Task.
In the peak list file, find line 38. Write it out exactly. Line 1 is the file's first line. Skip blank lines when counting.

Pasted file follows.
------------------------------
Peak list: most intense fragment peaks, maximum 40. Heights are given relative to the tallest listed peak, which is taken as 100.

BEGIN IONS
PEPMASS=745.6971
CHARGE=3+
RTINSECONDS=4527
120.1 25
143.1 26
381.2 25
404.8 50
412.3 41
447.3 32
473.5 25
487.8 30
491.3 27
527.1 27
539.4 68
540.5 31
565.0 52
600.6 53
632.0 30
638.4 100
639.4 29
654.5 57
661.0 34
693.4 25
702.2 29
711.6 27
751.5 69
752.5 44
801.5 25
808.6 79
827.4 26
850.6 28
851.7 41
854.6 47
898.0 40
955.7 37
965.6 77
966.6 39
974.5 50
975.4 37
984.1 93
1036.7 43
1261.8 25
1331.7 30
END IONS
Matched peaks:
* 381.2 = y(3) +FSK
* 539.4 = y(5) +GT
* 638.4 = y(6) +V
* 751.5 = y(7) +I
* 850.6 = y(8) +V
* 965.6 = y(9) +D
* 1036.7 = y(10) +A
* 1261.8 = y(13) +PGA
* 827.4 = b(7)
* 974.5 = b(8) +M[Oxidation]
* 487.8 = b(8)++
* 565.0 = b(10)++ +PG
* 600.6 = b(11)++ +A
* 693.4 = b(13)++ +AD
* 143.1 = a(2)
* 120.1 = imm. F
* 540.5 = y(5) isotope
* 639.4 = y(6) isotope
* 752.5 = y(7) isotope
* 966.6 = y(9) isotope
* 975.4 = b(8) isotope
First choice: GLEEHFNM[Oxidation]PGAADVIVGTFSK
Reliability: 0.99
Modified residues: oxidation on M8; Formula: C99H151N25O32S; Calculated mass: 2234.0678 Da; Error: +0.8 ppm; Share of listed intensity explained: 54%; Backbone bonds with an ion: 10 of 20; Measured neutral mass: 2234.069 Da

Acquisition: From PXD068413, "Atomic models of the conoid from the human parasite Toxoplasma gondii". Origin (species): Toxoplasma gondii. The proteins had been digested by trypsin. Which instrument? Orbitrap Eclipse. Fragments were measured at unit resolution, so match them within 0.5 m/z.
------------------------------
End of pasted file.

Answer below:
965.6 77